As is true for so much of our knowledge, the roots of the dialectic reach far back into history, even to the Yin and Yang of the Far East. More particularly, our Western heritage lies with the Greek philosophers, especially Plato, Aristotle and Socrates. To each of these, however, the term dialectic had a distinctly different meaning. The dialectic of Hegel, from which the Marxian form of dialectics stems, lay closest to the concept espoused by Socrates, filtered through the development of irreconcilable opposites in Kant's "Critique of Pure Reason." Efremov's dialectic shared this general heritage but was divorced from the socioeconomic framework of Marx, while retaining the strict materialism. The pervasive flavor in all of these related treatments is that the dialectic is an intellectual process by means of which inadequacies of popular conceptions, in our case scientific conceptions, are examined and exposed with closer approaches to the truth emerging. This sounds somewhat like the scientific process of the erection of hypotheses, followed by testing and acceptance, improvement or rejection. It is not, but this same suspicion of identity keeps cropping up in the mind of a scientifically oriented person.

The basis of dialectics actually is very different and lies in contradiction and negation found in the familiar triadic logic of a concept, or thesis, its opposite, or antithesis, and a resolution, or synthesis. The synthesis is a higher truth than either the thesis or antithesis, but in sequence generates its own opposite; negation ensues, and a new synthesis forms to generate a never-ending dialectical spiral. In letters quoted in later chapters, I asked Professor Efremov about some of the problems that this approach brought to my mind and he did his best to answer. But, as I found out, this simple framework is far from adequate to give a full appreciation of what he was writing about and how it affected his outlook on evolution.

To go a little further on this matter, it can be noted that, according to the proponents of the dialectic, it is reality, not just a law, and it involves an evolutionary process of inevitable progress. This gives it a particular relevance to biology, with its keystone of evolution. It also poses such problems as progress in evolution, an anathema to many evolutionists, teleology and teleonomy, and a holistic versus reductionist approach to evolution. Such problems, of course, arise in evolution as viewed by most scientists, but in dialectics we are in a form different from our broadly Cartesian approaches, or what Efremov calls "linear logic" in his letters. At the very least, dialectics has stimulated some interesting biological points, such as the following.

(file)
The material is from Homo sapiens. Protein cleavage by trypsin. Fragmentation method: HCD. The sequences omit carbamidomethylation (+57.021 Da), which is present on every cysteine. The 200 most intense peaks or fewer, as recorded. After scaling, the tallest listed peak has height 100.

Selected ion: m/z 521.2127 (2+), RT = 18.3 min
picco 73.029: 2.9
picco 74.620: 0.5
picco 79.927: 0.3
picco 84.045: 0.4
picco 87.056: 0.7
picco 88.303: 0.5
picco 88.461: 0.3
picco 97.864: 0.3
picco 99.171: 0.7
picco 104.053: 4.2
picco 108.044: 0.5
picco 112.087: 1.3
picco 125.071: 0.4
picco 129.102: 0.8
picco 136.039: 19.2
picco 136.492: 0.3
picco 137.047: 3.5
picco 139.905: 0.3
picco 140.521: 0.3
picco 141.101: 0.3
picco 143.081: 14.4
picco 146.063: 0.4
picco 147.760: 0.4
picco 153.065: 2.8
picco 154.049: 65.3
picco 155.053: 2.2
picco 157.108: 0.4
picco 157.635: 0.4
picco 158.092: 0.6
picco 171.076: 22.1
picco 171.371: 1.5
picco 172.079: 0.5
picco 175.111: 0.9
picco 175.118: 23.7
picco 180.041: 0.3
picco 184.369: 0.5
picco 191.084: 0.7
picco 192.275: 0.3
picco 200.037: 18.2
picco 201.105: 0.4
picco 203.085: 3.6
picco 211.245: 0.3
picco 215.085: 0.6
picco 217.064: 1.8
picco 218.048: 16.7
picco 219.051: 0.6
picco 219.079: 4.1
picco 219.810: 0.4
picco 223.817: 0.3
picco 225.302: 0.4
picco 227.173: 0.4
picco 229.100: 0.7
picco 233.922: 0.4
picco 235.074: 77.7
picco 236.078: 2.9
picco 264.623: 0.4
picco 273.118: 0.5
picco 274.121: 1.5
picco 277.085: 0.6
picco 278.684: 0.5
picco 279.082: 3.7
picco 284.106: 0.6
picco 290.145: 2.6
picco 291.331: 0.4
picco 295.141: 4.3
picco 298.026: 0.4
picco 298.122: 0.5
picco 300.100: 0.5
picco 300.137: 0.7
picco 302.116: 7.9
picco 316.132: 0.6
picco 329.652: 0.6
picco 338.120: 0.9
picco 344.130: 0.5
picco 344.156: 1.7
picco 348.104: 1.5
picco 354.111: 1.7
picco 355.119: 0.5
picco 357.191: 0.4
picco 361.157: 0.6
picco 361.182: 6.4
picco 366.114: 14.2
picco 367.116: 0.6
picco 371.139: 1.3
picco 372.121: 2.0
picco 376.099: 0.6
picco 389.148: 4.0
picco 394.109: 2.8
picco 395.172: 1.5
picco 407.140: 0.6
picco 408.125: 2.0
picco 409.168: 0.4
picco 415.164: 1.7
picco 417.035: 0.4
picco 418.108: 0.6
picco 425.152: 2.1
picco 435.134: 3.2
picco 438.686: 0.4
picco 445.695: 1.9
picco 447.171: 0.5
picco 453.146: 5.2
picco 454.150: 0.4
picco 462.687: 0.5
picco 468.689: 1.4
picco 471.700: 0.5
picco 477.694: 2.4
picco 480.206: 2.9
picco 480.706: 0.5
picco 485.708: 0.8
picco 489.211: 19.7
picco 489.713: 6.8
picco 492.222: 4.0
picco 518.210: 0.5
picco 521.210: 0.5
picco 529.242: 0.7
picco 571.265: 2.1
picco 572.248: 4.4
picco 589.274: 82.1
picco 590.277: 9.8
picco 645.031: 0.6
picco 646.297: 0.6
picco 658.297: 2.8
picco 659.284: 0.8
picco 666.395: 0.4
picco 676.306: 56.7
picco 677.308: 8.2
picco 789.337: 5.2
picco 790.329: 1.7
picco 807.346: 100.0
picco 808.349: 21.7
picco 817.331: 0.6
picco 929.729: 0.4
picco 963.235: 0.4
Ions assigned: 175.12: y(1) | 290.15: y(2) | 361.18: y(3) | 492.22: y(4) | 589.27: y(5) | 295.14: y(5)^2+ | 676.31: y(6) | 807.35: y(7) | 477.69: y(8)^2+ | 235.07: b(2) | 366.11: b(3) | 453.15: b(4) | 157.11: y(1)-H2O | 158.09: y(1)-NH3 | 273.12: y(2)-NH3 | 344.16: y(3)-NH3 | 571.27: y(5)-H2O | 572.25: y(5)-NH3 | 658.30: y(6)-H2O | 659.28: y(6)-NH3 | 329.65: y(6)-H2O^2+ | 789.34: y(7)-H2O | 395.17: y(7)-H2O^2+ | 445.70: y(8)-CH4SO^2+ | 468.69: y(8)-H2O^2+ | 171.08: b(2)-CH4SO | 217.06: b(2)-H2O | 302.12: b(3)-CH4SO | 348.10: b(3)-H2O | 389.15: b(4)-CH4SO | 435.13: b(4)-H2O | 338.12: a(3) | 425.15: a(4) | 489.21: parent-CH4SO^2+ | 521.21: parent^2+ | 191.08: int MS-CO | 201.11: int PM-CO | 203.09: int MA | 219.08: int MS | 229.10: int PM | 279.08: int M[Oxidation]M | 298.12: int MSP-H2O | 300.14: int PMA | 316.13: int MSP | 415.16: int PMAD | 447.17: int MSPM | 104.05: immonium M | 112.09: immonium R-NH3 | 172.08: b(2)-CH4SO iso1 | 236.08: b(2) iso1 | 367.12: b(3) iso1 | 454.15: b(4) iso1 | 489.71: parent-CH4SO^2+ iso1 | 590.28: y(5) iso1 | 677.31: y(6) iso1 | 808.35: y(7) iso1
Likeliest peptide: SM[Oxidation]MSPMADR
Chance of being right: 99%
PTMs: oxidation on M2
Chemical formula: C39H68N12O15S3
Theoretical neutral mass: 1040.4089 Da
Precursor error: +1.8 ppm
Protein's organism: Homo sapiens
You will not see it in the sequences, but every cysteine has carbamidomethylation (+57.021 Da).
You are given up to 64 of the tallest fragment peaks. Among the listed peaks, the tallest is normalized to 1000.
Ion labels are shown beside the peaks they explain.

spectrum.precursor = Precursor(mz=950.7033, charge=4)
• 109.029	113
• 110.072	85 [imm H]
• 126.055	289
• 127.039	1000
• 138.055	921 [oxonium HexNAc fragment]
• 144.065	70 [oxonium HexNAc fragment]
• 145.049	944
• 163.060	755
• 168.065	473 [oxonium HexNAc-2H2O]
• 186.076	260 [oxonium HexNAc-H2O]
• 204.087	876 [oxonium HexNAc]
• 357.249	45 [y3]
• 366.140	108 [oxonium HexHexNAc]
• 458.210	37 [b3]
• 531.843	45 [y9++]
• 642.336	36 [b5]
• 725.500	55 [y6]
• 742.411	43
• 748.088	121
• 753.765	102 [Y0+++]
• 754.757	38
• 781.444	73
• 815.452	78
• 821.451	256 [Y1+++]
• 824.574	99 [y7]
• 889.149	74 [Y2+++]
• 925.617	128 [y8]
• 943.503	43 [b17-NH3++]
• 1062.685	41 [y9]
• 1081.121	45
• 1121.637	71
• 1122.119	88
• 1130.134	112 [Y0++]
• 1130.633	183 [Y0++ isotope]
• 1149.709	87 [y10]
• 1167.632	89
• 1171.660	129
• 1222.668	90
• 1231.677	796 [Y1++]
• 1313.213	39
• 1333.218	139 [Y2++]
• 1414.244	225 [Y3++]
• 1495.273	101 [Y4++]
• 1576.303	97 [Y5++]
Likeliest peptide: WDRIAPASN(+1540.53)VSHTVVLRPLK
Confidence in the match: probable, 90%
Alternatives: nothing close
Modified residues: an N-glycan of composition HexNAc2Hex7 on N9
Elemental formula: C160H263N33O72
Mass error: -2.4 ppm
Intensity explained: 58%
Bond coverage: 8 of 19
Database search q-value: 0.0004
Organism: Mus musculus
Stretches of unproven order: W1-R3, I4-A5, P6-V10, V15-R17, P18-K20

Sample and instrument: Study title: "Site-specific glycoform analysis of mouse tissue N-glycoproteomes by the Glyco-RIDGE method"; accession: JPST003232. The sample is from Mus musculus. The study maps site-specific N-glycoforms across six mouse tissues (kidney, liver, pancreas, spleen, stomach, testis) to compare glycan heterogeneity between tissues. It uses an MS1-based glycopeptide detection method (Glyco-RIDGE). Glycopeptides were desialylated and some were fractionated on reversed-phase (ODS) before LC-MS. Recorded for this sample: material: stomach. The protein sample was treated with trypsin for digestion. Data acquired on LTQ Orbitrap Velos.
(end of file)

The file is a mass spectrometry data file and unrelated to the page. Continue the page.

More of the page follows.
From the reductionist point of view, the whole is made up of parts with their properties causally related to the whole, but also potentially having independent existences which have significance when separated (or alienated in dialectical terms) from the whole. Thus a molecular biologist may study DNA or a gene as something interesting either in itself or as it bears a causal relationship to some larger unit. The DNA, gene or some grosser parts of an organism can, of course, be arbitrarily removed from the organism and analysed to give appreciation of a particular aspect of its host.

In the dialectical sense, however, such detached elements are not viewed as important as entities in themselves, but only as parts of the whole which lose their meaning when viewed alone. Also important in dialectical evolutionary thinking is the idea that the whole itself exists in a temporary balance of internally opposing forces in which cause and effect are interchangeable. This is crucial to Efremov's thinking in his evolutionary philosophy. Levins and Lewontin in The Dialectical Biologist sum it up on page 277 as follows: "The difference between the reductionist and the dialectician is that the former regards constancy as the normal condition, to be proven otherwise, while the latter expects change but accepts apparent constancy."

Many questions arise about possible impacts of dialectical thinking on the ways in which biology and evolution are viewed. Efremov clearly was deeply influenced by the importance of uniting opposites in a temporary synthesis, as in his taphono-mic work which examines the biological and physical factors in the formation of fossil deposits. Throughout evolutionary studies, no matter how they are viewed, antagonisms between the organisms and the physico-biological environment are self-evident. So wherein lies the difference?